There’s little doubt that the Devialet Expert 200’s higher watt count is what makes Steffi’s Fabric 94 mix sound big, bold and majestic when heard through the 85db LS50.
Careful though: the amplifier selection game isn’t only about raw power.
A loudspeaker’s input impedance should also be taken into consideration. Here be monsters. The figure quoted by the manufacturer is only nominal – a summary value.
In reality, a loudspeaker’s input impedance varies with frequency. To the amplifier designer, these variations are largely unknown. The amplifier must be designed so that is capable of delivering current consistently as the loudspeaker’s input impedance moves up and down. Not only for the LS50 but for an enormous range of loudspeakers.
The LS50’s impedance plot, as measured by John Atkinson at Stereophile, can be found here. They barely dip below 4 Ohms so a 4 Ohm-stable amplifier should do.
Generalising for the sake of simplicity: a lower input impedance calls for higher amplifier current provision. Vinnie Rossi’s LIO amplifier module arrives with a mere 25wpc up its sleeve but its strength is with current push; possibly why the LIO has become my preferred LS50 dance partner. Despite its 25wpc rating, LIO doesn’t run out of steam when the music calls for big drama. Neither does it forego music’s subtleties.
We hear tonal colour as more deeply inked via the LIO than the Devialet when driving Talking Heads Naked in the baby KEFs. A quality that transcends either amplifier’s specifications sheet.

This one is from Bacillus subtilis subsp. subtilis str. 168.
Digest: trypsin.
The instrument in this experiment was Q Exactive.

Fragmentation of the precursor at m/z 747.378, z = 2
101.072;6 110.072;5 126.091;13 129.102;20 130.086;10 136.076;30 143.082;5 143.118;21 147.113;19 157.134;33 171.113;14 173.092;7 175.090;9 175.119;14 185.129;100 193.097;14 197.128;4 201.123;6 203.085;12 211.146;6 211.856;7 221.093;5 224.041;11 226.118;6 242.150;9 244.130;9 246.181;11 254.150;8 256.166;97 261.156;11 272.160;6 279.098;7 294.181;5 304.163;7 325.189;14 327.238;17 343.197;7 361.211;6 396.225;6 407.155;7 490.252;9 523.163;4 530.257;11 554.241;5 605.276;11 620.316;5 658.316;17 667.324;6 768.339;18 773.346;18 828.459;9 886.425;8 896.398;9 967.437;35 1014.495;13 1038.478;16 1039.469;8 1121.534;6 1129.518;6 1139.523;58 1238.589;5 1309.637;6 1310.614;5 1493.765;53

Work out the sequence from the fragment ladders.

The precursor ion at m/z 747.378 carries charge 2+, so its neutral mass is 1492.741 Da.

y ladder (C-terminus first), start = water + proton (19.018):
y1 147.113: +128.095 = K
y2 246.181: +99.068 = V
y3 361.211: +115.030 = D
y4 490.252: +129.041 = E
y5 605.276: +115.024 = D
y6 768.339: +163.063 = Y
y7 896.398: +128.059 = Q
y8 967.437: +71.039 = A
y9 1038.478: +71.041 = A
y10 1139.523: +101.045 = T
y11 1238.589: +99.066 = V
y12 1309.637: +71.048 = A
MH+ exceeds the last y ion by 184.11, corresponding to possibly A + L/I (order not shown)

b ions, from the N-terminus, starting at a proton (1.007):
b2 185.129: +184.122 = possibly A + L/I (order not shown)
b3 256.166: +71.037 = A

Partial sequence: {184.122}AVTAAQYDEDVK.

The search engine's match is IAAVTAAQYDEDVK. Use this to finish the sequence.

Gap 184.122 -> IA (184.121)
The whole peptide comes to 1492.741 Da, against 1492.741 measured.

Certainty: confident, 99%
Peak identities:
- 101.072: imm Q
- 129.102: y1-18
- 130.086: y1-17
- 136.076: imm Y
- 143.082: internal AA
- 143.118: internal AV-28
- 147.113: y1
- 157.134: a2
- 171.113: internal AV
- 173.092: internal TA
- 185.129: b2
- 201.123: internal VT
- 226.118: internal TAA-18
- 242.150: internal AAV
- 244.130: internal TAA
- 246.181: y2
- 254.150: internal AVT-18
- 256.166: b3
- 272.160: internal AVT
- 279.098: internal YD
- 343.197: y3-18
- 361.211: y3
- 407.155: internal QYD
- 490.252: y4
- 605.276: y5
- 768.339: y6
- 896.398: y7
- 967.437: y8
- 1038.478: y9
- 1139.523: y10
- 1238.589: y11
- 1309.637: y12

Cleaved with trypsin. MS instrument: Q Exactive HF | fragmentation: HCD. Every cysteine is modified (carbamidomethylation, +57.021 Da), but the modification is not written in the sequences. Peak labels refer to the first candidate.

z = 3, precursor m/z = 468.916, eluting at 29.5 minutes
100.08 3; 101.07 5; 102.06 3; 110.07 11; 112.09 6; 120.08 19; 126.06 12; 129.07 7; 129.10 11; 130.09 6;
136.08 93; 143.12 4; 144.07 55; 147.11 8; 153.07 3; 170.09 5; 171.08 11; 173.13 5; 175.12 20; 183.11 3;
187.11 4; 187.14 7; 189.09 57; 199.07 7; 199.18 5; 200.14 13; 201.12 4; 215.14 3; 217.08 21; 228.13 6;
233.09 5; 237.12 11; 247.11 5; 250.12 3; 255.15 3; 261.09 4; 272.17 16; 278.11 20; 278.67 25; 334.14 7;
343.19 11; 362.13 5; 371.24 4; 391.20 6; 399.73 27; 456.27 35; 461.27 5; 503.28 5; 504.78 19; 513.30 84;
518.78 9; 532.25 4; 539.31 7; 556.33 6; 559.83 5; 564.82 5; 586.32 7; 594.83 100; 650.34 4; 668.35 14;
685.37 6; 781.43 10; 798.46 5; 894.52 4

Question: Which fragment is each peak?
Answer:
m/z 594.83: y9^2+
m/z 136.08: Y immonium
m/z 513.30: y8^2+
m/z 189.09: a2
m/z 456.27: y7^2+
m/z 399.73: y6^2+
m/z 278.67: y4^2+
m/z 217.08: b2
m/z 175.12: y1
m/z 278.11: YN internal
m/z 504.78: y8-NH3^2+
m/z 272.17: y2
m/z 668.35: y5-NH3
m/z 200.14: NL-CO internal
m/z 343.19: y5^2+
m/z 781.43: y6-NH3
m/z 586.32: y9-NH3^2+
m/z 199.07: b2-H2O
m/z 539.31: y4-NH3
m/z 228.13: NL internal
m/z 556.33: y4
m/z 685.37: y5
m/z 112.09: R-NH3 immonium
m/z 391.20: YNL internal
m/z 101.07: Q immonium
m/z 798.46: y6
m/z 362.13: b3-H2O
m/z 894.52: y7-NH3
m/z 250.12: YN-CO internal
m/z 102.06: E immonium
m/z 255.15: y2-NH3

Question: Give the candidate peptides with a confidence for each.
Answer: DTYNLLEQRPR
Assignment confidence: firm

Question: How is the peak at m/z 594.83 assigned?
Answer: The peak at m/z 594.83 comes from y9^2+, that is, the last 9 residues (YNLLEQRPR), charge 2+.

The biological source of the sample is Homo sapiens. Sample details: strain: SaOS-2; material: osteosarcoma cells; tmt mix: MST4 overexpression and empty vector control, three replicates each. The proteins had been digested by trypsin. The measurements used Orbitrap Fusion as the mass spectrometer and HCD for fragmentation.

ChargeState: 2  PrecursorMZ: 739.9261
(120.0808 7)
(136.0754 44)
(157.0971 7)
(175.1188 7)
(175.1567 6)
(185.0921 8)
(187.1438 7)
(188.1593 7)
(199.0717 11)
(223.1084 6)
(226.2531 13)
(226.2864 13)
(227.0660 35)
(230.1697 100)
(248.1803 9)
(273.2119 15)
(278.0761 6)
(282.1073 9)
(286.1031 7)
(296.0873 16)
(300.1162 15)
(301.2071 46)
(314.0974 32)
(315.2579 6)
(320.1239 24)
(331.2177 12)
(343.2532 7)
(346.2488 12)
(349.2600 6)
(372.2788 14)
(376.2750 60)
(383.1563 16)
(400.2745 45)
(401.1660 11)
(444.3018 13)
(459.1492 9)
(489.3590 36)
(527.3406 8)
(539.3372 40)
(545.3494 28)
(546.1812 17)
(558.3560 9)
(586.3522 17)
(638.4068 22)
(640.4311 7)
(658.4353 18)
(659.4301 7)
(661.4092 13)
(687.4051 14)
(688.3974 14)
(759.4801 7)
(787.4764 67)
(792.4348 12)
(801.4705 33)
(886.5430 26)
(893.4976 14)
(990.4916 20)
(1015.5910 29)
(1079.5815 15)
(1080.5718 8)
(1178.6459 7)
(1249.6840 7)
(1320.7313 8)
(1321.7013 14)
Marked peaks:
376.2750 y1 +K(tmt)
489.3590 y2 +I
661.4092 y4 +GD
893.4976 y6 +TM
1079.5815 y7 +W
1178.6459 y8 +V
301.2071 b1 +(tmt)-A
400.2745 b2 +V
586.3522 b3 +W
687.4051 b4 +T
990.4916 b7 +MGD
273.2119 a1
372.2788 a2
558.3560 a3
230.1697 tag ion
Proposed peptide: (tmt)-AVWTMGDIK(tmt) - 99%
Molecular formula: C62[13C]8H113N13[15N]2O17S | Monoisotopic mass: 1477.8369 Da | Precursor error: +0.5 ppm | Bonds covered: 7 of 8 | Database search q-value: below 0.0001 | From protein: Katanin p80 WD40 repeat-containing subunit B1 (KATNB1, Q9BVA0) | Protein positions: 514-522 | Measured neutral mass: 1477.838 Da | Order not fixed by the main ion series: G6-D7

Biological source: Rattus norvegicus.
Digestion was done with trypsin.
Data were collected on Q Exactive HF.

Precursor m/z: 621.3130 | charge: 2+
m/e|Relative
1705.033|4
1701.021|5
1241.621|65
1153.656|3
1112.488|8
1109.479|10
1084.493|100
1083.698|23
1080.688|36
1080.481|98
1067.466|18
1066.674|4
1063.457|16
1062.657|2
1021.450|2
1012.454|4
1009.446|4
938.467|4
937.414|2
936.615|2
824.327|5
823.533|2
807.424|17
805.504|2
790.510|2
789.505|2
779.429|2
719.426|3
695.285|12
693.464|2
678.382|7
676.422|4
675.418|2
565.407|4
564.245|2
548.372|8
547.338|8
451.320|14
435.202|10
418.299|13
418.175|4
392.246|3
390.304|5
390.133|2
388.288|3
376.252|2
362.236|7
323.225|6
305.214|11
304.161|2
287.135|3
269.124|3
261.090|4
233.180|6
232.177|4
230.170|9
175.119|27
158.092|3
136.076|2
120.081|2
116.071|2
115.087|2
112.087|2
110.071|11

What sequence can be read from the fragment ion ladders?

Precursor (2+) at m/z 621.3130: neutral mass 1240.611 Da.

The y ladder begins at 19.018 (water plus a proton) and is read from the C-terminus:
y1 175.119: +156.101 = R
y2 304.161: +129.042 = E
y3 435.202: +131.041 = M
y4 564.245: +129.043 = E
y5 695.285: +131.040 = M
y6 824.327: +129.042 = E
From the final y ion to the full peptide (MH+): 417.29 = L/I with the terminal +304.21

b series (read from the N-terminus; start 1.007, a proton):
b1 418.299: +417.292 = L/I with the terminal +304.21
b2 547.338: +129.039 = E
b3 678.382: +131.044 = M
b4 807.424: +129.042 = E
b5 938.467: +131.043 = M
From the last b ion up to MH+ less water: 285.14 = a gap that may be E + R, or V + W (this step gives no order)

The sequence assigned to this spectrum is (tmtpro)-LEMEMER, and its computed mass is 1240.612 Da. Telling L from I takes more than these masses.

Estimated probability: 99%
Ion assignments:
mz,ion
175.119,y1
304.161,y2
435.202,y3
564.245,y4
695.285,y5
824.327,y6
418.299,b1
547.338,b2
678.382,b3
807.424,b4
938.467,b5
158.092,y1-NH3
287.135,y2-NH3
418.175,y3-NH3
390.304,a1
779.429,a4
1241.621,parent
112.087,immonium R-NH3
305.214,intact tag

I now hear the LIO as a more natural-sounding piece. More organic. More believable. Which amplifier measurement can give us an a priori indication of such subjective qualities? And how reliable would such a measurement be, should it exist, when so much depends on the loudspeaker in play?
With a more substantial build budget, the amplifier designer can specify a larger transformer, a more sophisticated power supply, higher quality capacitors, more tightly specified resistors and better output devices from which comes the possibility of higher output power, wider bandwidth, faster slew rate or higher damping factor.
It doesn’t take an audio expert to tell us that some amplifiers sound better than others – that much is obvious.
Less obvious is that matching an amplifier to a pair of loudspeakers is an unpredictable game of trial and error.
My preference for the LIO has only arisen after months of listening to it and other amplifiers – the Devialet Expert 200 (€6990/~US$8000), the AURALiC Polaris (US$3799), the Peachtree nova300 (US$2500) – drive the LS50 in turn. This is where personal curiosity overlaps with professional duty.
Less scrupulous readers-turned-commenters might use these findings to advance an anti-Class D agenda. Of the four here, only the LIO is a Class A/B design. The Polaris and Peachtree are both ‘Class D’ switching amplifiers. The Devialet is a Class A / Class D hybrid.